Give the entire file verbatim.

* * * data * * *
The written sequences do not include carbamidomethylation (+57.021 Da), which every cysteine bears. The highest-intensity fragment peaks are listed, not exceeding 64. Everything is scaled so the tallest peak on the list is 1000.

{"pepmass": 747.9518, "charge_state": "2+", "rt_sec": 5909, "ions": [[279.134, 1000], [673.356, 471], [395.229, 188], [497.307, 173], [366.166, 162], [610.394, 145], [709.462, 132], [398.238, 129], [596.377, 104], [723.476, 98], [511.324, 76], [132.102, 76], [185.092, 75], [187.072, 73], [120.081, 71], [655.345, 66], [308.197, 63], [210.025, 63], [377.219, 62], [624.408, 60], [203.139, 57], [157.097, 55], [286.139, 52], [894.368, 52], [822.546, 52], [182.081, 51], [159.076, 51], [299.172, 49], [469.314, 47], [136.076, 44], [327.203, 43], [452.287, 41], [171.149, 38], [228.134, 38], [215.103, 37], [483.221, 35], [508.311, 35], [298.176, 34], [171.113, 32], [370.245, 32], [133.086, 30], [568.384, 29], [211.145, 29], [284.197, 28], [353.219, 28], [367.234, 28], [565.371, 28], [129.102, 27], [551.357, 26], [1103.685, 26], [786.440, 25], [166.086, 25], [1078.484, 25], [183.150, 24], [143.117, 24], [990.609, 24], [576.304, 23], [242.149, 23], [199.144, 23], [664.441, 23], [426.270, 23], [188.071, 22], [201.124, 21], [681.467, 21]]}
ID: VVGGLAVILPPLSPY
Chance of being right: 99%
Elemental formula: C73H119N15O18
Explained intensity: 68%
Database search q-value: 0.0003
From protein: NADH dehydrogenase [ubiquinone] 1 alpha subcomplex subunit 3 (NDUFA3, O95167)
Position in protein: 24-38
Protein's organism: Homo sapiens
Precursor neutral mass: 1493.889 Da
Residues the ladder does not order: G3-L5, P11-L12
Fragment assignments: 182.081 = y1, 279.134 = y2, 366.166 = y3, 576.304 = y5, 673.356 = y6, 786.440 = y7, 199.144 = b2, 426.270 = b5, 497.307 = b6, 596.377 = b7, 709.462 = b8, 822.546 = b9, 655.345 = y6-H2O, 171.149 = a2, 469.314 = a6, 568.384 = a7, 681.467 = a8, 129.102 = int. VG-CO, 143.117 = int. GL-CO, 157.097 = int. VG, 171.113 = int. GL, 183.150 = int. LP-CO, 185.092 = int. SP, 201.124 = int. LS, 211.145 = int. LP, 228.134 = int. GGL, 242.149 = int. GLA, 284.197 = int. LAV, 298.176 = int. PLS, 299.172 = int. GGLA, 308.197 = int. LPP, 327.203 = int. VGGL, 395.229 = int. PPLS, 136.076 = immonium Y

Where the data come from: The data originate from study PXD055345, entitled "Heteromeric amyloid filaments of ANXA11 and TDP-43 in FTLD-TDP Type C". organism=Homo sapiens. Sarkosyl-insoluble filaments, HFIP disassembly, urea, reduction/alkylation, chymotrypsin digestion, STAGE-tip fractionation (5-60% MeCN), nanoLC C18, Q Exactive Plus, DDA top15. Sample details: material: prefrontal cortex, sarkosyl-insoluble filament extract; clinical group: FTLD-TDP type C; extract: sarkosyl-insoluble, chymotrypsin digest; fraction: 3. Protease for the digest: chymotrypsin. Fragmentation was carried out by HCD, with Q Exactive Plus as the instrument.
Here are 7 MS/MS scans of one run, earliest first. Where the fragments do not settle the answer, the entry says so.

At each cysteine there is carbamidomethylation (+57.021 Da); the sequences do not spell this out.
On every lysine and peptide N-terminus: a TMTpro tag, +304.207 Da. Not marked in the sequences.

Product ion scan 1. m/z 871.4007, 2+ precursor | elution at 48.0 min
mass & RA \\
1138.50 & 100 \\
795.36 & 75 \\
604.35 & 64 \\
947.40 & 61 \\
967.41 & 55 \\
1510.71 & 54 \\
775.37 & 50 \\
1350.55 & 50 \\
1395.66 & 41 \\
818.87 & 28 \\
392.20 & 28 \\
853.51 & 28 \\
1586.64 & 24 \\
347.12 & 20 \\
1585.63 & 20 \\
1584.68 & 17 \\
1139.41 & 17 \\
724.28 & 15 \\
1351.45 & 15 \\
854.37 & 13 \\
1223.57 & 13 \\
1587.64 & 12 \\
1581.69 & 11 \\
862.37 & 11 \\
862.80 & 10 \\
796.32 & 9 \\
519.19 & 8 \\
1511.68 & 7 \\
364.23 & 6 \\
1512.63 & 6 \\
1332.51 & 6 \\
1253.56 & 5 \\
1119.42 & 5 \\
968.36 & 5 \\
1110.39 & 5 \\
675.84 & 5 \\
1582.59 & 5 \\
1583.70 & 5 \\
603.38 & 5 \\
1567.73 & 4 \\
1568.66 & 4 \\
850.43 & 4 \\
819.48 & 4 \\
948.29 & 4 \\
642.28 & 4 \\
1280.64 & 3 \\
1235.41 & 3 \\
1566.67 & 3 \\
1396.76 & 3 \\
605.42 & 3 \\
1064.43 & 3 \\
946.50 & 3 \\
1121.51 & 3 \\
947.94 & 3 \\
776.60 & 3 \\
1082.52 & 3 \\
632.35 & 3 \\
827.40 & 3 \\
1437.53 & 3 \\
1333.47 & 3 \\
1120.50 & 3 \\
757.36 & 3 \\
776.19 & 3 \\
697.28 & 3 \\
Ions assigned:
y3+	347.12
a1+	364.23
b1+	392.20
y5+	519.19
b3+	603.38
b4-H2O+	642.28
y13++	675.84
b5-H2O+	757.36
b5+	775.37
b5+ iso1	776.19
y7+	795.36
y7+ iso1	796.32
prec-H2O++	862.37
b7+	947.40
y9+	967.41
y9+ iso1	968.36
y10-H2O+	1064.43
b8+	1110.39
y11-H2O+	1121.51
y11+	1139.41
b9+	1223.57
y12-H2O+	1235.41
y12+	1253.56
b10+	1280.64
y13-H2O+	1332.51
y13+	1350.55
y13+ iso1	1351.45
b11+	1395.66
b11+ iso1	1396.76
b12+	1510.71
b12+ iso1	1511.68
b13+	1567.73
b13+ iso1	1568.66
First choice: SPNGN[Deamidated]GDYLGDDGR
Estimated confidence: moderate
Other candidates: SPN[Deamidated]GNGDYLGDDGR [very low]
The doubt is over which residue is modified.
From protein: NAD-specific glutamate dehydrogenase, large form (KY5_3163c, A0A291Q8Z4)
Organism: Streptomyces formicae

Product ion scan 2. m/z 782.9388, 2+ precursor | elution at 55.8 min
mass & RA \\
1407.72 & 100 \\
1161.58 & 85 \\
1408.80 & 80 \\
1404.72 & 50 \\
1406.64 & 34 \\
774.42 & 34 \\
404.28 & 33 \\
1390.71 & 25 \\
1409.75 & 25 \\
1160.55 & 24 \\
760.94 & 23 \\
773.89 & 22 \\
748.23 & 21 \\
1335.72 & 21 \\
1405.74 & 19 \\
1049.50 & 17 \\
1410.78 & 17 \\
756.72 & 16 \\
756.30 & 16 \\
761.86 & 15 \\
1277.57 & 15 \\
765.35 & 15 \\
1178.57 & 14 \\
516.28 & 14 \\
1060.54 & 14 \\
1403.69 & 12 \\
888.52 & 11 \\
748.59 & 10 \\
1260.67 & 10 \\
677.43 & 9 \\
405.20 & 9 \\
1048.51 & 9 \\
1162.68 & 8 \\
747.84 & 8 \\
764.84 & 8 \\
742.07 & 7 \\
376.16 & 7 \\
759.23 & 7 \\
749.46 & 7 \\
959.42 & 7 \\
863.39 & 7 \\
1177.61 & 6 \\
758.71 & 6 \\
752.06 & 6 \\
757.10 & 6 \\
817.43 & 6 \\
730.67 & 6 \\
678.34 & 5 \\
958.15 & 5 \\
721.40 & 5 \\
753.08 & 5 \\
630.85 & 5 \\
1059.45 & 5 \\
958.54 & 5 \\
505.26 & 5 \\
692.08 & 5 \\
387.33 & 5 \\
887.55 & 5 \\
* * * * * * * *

The written sequences do not include carbamidomethylation (+57.021 Da), which every cysteine bears. The highest-intensity fragment peaks are listed, not exceeding 64. Everything is scaled so the tallest peak on the list is 1000.

{"pepmass": 747.9518, "charge_state": "2+", "rt_sec": 5909, "ions": [[279.134, 1000], [673.356, 471], [395.229, 188], [497.307, 173], [366.166, 162], [610.394, 145], [709.462, 132], [398.238, 129], [596.377, 104], [723.476, 98], [511.324, 76], [132.102, 76], [185.092, 75], [187.072, 73], [120.081, 71], [655.345, 66], [308.197, 63], [210.025, 63], [377.219, 62], [624.408, 60], [203.139, 57], [157.097, 55], [286.139, 52], [894.368, 52], [822.546, 52], [182.081, 51], [159.076, 51], [299.172, 49], [469.314, 47], [136.076, 44], [327.203, 43], [452.287, 41], [171.149, 38], [228.134, 38], [215.103, 37], [483.221, 35], [508.311, 35], [298.176, 34], [171.113, 32], [370.245, 32], [133.086, 30], [568.384, 29], [211.145, 29], [284.197, 28], [353.219, 28], [367.234, 28], [565.371, 28], [129.102, 27], [551.357, 26], [1103.685, 26], [786.440, 25], [166.086, 25], [1078.484, 25], [183.150, 24], [143.117, 24], [990.609, 24], [576.304, 23], [242.149, 23], [199.144, 23], [664.441, 23], [426.270, 23], [188.071, 22], [201.124, 21], [681.467, 21]]}
ID: VVGGLAVILPPLSPY
Chance of being right: 99%
Elemental formula: C73H119N15O18
Explained intensity: 68%
Database search q-value: 0.0003
From protein: NADH dehydrogenase [ubiquinone] 1 alpha subcomplex subunit 3 (NDUFA3, O95167)
Position in protein: 24-38
Protein's organism: Homo sapiens
Precursor neutral mass: 1493.889 Da
Residues the ladder does not order: G3-L5, P11-L12
Fragment assignments: 182.081 = y1, 279.134 = y2, 366.166 = y3, 576.304 = y5, 673.356 = y6, 786.440 = y7, 199.144 = b2, 426.270 = b5, 497.307 = b6, 596.377 = b7, 709.462 = b8, 822.546 = b9, 655.345 = y6-H2O, 171.149 = a2, 469.314 = a6, 568.384 = a7, 681.467 = a8, 129.102 = int. VG-CO, 143.117 = int. GL-CO, 157.097 = int. VG, 171.113 = int. GL, 183.150 = int. LP-CO, 185.092 = int. SP, 201.124 = int. LS, 211.145 = int. LP, 228.134 = int. GGL, 242.149 = int. GLA, 284.197 = int. LAV, 298.176 = int. PLS, 299.172 = int. GGLA, 308.197 = int. LPP, 327.203 = int. VGGL, 395.229 = int. PPLS, 136.076 = immonium Y

Where the data come from: The data originate from study PXD055345, entitled "Heteromeric amyloid filaments of ANXA11 and TDP-43 in FTLD-TDP Type C". organism=Homo sapiens. Sarkosyl-insoluble filaments, HFIP disassembly, urea, reduction/alkylation, chymotrypsin digestion, STAGE-tip fractionation (5-60% MeCN), nanoLC C18, Q Exactive Plus, DDA top15. Sample details: material: prefrontal cortex, sarkosyl-insoluble filament extract; clinical group: FTLD-TDP type C; extract: sarkosyl-insoluble, chymotrypsin digest; fraction: 3. Protease for the digest: chymotrypsin. Fragmentation was carried out by HCD, with Q Exactive Plus as the instrument.
Here are 7 MS/MS scans of one run, earliest first. Where the fragments do not settle the answer, the entry says so.

At each cysteine there is carbamidomethylation (+57.021 Da); the sequences do not spell this out.
On every lysine and peptide N-terminus: a TMTpro tag, +304.207 Da. Not marked in the sequences.

Product ion scan 1. m/z 871.4007, 2+ precursor | elution at 48.0 min
mass & RA \\
1138.50 & 100 \\
795.36 & 75 \\
604.35 & 64 \\
947.40 & 61 \\
967.41 & 55 \\
1510.71 & 54 \\
775.37 & 50 \\
1350.55 & 50 \\
1395.66 & 41 \\
818.87 & 28 \\
392.20 & 28 \\
853.51 & 28 \\
1586.64 & 24 \\
347.12 & 20 \\
1585.63 & 20 \\
1584.68 & 17 \\
1139.41 & 17 \\
724.28 & 15 \\
1351.45 & 15 \\
854.37 & 13 \\
1223.57 & 13 \\
1587.64 & 12 \\
1581.69 & 11 \\
862.37 & 11 \\
862.80 & 10 \\
796.32 & 9 \\
519.19 & 8 \\
1511.68 & 7 \\
364.23 & 6 \\
1512.63 & 6 \\
1332.51 & 6 \\
1253.56 & 5 \\
1119.42 & 5 \\
968.36 & 5 \\
1110.39 & 5 \\
675.84 & 5 \\
1582.59 & 5 \\
1583.70 & 5 \\
603.38 & 5 \\
1567.73 & 4 \\
1568.66 & 4 \\
850.43 & 4 \\
819.48 & 4 \\
948.29 & 4 \\
642.28 & 4 \\
1280.64 & 3 \\
1235.41 & 3 \\
1566.67 & 3 \\
1396.76 & 3 \\
605.42 & 3 \\
1064.43 & 3 \\
946.50 & 3 \\
1121.51 & 3 \\
947.94 & 3 \\
776.60 & 3 \\
1082.52 & 3 \\
632.35 & 3 \\
827.40 & 3 \\
1437.53 & 3 \\
1333.47 & 3 \\
1120.50 & 3 \\
757.36 & 3 \\
776.19 & 3 \\
697.28 & 3 \\
Ions assigned:
y3+	347.12
a1+	364.23
b1+	392.20
y5+	519.19
b3+	603.38
b4-H2O+	642.28
y13++	675.84
b5-H2O+	757.36
b5+	775.37
b5+ iso1	776.19
y7+	795.36
y7+ iso1	796.32
prec-H2O++	862.37
b7+	947.40
y9+	967.41
y9+ iso1	968.36
y10-H2O+	1064.43
b8+	1110.39
y11-H2O+	1121.51
y11+	1139.41
b9+	1223.57
y12-H2O+	1235.41
y12+	1253.56
b10+	1280.64
y13-H2O+	1332.51
y13+	1350.55
y13+ iso1	1351.45
b11+	1395.66
b11+ iso1	1396.76
b12+	1510.71
b12+ iso1	1511.68
b13+	1567.73
b13+ iso1	1568.66
First choice: SPNGN[Deamidated]GDYLGDDGR
Estimated confidence: moderate
Other candidates: SPN[Deamidated]GNGDYLGDDGR [very low]
The doubt is over which residue is modified.
From protein: NAD-specific glutamate dehydrogenase, large form (KY5_3163c, A0A291Q8Z4)
Organism: Streptomyces formicae

Product ion scan 2. m/z 782.9388, 2+ precursor | elution at 55.8 min
mass & RA \\
1407.72 & 100 \\
1161.58 & 85 \\
1408.80 & 80 \\
1404.72 & 50 \\
1406.64 & 34 \\
774.42 & 34 \\
404.28 & 33 \\
1390.71 & 25 \\
1409.75 & 25 \\
1160.55 & 24 \\
760.94 & 23 \\
773.89 & 22 \\
748.23 & 21 \\
1335.72 & 21 \\
1405.74 & 19 \\
1049.50 & 17 \\
1410.78 & 17 \\
756.72 & 16 \\
756.30 & 16 \\
761.86 & 15 \\
1277.57 & 15 \\
765.35 & 15 \\
1178.57 & 14 \\
516.28 & 14 \\
1060.54 & 14 \\
1403.69 & 12 \\
888.52 & 11 \\
748.59 & 10 \\
1260.67 & 10 \\
677.43 & 9 \\
405.20 & 9 \\
1048.51 & 9 \\
1162.68 & 8 \\
747.84 & 8 \\
764.84 & 8 \\
742.07 & 7 \\
376.16 & 7 \\
759.23 & 7 \\
749.46 & 7 \\
959.42 & 7 \\
863.39 & 7 \\
1177.61 & 6 \\
758.71 & 6 \\
752.06 & 6 \\
757.10 & 6 \\
817.43 & 6 \\
730.67 & 6 \\
678.34 & 5 \\
958.15 & 5 \\
721.40 & 5 \\
753.08 & 5 \\
630.85 & 5 \\
1059.45 & 5 \\
958.54 & 5 \\
505.26 & 5 \\
692.08 & 5 \\
387.33 & 5 \\
887.55 & 5 \\